`People want a quick fix'
Monday 04 January 1999
Futurologist Marian Salzman, a director in the worldwide advertising agency Young and Rubicam, highlights several trends for the year ahead in a book to be published this week called Next: A Vision of Our Lives in the Future.
In education she predicts greater parental involvement. In America, for example, up to 1.6 million children are now being schooled at home. "The push to prepare our children for the new millennium results in a surge in everything from home schooling to educational software and private tutors," she says.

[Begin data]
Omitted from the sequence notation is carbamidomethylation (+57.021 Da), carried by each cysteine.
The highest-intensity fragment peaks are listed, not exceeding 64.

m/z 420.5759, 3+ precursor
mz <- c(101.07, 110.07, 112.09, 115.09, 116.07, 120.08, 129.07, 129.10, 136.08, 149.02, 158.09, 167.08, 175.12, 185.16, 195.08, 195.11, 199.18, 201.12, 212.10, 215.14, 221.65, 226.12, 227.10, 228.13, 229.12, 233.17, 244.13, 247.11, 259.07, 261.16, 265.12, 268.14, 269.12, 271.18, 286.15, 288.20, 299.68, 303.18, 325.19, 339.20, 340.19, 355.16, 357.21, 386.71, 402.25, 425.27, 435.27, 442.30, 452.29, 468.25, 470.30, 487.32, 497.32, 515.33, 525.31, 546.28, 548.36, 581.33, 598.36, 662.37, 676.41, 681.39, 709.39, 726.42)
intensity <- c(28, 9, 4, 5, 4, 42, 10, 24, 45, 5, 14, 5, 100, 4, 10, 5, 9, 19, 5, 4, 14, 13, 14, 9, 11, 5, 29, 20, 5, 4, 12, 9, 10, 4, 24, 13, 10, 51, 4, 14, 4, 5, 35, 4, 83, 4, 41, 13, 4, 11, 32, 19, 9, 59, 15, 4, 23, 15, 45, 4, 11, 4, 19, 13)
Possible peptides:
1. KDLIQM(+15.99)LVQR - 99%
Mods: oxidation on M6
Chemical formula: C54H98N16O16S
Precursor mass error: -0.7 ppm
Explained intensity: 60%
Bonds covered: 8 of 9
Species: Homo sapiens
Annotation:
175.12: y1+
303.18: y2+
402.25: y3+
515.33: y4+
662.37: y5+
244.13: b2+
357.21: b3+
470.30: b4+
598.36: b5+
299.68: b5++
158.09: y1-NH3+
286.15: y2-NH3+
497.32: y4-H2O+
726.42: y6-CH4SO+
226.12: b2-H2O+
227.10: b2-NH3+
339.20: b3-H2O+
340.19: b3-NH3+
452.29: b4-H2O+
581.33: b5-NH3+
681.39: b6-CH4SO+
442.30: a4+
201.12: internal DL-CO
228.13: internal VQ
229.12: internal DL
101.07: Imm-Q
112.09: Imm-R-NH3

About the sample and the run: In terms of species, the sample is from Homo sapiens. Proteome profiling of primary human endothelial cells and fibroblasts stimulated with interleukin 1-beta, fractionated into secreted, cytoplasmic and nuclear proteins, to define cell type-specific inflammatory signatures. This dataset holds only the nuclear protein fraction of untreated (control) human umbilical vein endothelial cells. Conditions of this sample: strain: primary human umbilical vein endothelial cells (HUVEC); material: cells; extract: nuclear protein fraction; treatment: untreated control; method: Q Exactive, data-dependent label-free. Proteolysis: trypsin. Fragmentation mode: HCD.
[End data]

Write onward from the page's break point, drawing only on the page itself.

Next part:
Self reliance will continue after school. She says the decline of the welfare state and job security will encourage self help and entrepreneurship.
She predicts people will become more sceptical about the mass of information they receive via new technology.
And while mass merchandising will have its place, the drift is towards personalised products - from do-it-yourself beauty treatments to herbal remedies and home DIY.
Ms Salzman predicts that the moral high ground will become the new source of conflict. Witness, she says, the murder of abortion providers in the US and the more extreme acts of animal liberation activists."We'll see extremists wrest control of issues from those who would tend toward compromise and moderation."
And if the pre-millennial tension becomes too much, then consumers will turn to pills. "Whether it's Viagra, Prozac or miracle diet drugs, it's all part of our growing intolerance for anything but the quickest of fixes," she says.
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